Tuesday 23 August 2011

What They Are Teaching These Days: Doubly Profiting From the Past ("Should widely be publicised as a good example of how it should be done... "

(A little bit fictionalised, but based on real events). A metal detectorist out detecting in an undisclosed location in darkest "Oxfordshire" found a twisty piece of copper alloy, dug it up and put it in his pocket. Got it home, put it under the tap and thought "Celtic, I can get a few quid for that". Thought about taking it to the PAS, but thought he'd not bother being responsible this week either. Sold it to a dealer, spends the money on petrol to go and plunder more archaeological sites. Dealer puts it on a website, and there it sits. Over the other side of the Atlantic, a collector who imagines himself a bit of an expert in Celtic stuff (can drop the names of half a dozen scholars who he's written to about it in a single email) sees it. "I'll have that", he says. He buys it. It's shipped off to him after the dealer got an export licence for it. The collector starts fondling it at home. It's what he's always wanted. He reckons its a missing link, an early example of a style he's wanted to write about for ages. He excitedly sends off some "look what I've got!" emails to all and sundry who will listen. They all write back saying "Oooo, Aren't you a lucky boy, how CLEVER of you to have spotted it!". Collector glows with gratitude and self-satisfaction. Writes to a forum to tell everybody how pleased he is with himself.

Back in the UK on a night time visit, with the petrol he bought with the money from selling the twisty metal and other bits and bobs, the metal detectorist finishes emptying another Anglo-Saxon cemetery. He never goes back to the field where the Twisty bit was found as he felt he'd already "hammered" that site, nothing left in it now. The archaeologists never got to know about it because not a single item from it was reported to the PAS before nine months later a bypass was built running right through the site, destroying it utterly.

Back in Canada collector gets some analyses done, has some professional photos made, writes an article in "Squirls", the Celtic Art Lover's Group annual journal. His five minutes. He has established how important this object was, and that the object should never really have been allowed out of the country.

On the suggestion that it might be donated to a museum, the expert art historian refuses to countenance this idea.
No-- I will allow the British Museum to buy it if they wish, or I might well put it in a British auction [...]. Professor [of Archaeology & Heritage, Bangor] Raimund Karl (Ray) sees nothing wrong with me making some money over this, he says: "I actually think that the story of the 'Hooker finial' is actually something that should get a lot of publicity. After all, this is not about making loads of money [...], but rather about learning loads about the past [...]. And it's particularly the way you dealt with it - getting if for its scholarly significance; immediately showing it to the leading experts on the subject in the world, who in turn passed it on the the wider scholarly community; ensuring that it will be subjected to all kinds of analyses; etc. - that's a very different story from 'metal detectorist hits the coin jackpot', and one that should widely be publicised as a good example of how it should be done... "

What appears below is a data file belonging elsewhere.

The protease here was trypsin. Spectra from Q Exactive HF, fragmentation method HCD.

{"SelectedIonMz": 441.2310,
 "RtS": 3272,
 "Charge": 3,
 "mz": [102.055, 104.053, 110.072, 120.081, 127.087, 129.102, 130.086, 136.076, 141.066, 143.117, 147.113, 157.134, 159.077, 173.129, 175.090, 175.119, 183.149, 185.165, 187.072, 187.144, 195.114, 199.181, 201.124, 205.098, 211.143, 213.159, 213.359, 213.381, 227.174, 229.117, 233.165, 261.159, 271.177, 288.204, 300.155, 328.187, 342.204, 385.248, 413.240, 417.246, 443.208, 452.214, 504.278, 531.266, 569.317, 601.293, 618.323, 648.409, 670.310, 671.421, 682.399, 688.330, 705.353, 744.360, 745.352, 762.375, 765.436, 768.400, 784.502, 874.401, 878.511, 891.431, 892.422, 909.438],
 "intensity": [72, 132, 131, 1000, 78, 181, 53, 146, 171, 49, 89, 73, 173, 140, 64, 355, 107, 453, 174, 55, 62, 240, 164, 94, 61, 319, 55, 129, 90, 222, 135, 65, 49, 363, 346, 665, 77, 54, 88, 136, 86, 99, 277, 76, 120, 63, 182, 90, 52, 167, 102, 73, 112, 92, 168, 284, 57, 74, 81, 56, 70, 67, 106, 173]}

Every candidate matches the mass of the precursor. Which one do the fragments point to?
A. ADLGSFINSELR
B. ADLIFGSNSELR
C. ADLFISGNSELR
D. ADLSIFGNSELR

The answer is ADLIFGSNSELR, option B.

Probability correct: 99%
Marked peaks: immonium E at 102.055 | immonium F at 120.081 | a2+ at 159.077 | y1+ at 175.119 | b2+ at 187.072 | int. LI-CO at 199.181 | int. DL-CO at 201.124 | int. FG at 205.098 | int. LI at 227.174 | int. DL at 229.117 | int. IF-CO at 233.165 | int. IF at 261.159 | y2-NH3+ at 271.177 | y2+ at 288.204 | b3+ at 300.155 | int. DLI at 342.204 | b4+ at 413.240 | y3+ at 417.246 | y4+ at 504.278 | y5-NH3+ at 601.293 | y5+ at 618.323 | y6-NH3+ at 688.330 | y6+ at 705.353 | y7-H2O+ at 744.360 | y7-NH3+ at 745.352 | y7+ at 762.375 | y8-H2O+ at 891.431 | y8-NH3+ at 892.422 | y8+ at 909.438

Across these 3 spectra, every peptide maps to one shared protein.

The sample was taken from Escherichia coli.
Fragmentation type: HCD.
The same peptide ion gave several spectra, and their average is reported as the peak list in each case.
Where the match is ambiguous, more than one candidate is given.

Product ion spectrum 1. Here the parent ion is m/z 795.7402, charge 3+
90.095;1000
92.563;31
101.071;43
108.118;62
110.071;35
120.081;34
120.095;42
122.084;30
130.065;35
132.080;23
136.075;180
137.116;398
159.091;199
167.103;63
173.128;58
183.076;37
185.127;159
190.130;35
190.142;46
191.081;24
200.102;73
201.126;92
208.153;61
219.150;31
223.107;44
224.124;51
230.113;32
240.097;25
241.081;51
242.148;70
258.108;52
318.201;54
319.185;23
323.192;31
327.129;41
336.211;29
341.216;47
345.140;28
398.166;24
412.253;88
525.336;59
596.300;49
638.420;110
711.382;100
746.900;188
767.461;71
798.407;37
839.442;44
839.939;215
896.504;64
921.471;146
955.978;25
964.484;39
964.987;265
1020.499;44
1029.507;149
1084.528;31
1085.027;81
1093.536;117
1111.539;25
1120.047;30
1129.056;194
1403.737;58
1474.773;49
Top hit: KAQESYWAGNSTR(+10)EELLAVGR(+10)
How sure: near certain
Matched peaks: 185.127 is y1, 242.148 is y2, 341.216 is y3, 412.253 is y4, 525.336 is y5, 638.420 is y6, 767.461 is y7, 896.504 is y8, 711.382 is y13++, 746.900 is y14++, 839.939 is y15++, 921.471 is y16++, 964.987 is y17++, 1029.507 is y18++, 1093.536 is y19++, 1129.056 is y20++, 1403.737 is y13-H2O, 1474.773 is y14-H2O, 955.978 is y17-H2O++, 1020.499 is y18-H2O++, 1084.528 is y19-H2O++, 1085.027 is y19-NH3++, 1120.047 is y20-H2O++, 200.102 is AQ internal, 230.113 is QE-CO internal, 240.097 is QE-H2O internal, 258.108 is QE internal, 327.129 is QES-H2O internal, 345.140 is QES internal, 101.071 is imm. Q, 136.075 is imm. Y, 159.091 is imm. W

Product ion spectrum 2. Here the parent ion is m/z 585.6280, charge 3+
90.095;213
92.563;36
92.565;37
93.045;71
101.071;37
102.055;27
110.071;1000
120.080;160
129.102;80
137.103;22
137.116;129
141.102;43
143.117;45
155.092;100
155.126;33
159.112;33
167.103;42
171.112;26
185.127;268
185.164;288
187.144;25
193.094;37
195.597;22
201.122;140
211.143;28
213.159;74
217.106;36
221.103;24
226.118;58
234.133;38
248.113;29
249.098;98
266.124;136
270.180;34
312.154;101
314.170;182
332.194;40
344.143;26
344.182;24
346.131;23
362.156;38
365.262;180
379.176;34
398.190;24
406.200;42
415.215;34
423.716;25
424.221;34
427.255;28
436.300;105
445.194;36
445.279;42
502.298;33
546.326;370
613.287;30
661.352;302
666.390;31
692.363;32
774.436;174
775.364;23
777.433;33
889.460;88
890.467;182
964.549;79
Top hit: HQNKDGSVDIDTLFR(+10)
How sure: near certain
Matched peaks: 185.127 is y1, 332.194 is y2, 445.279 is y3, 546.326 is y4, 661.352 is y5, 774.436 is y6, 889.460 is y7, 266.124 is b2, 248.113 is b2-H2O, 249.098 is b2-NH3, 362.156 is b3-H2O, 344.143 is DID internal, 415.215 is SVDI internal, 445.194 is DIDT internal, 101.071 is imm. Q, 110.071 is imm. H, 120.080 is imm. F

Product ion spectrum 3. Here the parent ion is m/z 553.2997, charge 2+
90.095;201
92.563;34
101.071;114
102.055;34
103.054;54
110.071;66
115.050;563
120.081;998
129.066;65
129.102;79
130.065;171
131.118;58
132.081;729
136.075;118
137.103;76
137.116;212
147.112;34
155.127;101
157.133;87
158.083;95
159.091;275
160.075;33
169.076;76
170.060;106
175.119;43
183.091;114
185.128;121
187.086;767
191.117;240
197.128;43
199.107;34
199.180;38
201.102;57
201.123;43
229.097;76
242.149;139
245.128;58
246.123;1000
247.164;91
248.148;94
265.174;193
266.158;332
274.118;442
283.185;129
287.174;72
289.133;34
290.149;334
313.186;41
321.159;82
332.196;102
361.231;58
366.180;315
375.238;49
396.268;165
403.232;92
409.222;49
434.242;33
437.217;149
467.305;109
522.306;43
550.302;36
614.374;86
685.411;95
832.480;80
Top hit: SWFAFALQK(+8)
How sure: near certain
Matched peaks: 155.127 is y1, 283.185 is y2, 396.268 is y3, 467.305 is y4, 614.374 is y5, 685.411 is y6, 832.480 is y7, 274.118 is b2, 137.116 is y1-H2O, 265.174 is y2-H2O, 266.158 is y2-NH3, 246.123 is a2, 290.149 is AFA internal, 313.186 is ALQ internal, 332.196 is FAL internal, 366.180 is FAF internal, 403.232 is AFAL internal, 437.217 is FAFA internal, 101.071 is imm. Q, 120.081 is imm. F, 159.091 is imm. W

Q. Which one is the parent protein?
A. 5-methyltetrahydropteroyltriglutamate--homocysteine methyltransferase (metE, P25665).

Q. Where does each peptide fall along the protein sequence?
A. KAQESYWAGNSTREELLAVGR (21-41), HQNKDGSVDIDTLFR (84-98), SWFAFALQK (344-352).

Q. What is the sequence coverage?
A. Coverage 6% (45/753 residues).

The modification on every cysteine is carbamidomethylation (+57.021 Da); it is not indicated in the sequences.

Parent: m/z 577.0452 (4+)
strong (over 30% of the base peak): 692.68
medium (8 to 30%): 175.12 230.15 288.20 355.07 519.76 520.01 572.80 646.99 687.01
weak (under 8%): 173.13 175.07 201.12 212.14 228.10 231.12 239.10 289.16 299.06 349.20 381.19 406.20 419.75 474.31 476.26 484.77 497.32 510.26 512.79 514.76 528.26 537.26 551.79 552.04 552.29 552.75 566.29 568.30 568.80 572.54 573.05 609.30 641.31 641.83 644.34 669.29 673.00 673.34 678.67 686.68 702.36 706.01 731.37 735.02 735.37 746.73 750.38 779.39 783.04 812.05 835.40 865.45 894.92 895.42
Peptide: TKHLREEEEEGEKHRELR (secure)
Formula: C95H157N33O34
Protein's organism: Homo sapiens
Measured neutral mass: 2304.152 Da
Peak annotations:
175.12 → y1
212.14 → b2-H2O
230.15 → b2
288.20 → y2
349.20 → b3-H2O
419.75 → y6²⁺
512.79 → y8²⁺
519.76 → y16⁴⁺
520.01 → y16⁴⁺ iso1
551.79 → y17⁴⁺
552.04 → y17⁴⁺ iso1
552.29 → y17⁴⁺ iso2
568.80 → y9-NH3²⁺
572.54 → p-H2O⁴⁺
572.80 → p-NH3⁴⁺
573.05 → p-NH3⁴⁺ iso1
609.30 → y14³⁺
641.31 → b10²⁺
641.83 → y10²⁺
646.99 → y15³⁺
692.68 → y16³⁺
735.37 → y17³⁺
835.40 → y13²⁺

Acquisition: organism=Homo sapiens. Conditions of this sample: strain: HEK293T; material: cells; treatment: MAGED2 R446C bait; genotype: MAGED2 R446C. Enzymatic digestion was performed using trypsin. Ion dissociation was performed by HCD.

Really? Is that what they teach as "heritage studies" in the UK now? I'll "publicise" it gladly. Well, yes a lot of people made money out of it, the detectorist, the dealer, and then the collector when he sells it back to the nation. The fact that nobody knows where it came from, that the place it came from might have resulted in us "learning lots about the past" before it was trashed unrecorded by the detectorist who then for all we know, could have let it unreported be bulldozed and built over by now. Or not, who knows? We will in any case never ever know the connection between the find and the findspot and other finds and findspots around it. That a piece of so-called "ancient art" which might or might not (of course the object has not been published yet) have been of national significance was not spotted as such and was exported without a second thought. In this case it was spotted by a Kitchen table Scholar who realised it was important, but it might have been bought by an Argentinian racehorse owner's teenage daughter looking for an exotic looking pendant for her hobby of stringing beads into fun necklaces to give her unappreciative friends. Now the Kitchen Table Scholar wants the BM to buy it from him.

Is this really "a good example of how it should be done"? Frankly I think it is a very sad example of what is wrong with the way the British treat the archaeological heritage. A potentially important object has been plundered at random from an unknown site to end up with a random foreign collector. How is that a good thing? Not a single one of the safeguards in place to prevent important material disappearing without record worked here.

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